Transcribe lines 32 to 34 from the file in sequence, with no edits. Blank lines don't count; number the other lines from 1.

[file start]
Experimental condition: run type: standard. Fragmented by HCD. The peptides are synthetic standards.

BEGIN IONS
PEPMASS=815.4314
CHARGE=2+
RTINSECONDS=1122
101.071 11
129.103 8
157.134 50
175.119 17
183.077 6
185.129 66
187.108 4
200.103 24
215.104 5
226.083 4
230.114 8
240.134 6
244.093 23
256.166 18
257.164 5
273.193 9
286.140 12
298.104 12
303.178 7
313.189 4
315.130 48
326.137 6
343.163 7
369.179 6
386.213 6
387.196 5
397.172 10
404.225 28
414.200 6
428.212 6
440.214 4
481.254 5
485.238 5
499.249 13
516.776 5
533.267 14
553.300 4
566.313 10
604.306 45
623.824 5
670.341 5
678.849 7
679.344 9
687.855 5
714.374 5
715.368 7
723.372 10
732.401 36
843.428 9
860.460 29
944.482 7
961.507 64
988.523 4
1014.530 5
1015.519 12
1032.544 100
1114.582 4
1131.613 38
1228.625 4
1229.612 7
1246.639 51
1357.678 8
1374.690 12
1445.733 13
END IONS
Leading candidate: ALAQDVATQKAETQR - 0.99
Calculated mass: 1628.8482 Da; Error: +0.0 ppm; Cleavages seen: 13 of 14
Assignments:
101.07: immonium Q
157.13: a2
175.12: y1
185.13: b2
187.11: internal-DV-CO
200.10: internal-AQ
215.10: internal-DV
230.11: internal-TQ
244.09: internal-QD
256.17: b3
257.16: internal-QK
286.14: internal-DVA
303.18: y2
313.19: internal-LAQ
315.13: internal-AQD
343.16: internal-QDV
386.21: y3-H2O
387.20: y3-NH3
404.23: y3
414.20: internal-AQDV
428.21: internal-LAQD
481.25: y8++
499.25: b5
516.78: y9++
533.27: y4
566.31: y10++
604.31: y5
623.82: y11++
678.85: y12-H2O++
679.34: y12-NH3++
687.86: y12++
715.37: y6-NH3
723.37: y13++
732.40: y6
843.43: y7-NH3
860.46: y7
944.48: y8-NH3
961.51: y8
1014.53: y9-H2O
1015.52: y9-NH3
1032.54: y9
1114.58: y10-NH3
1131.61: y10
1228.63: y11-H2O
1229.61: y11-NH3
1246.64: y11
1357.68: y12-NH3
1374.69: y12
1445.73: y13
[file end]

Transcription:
397.172 10
404.225 28
414.200 6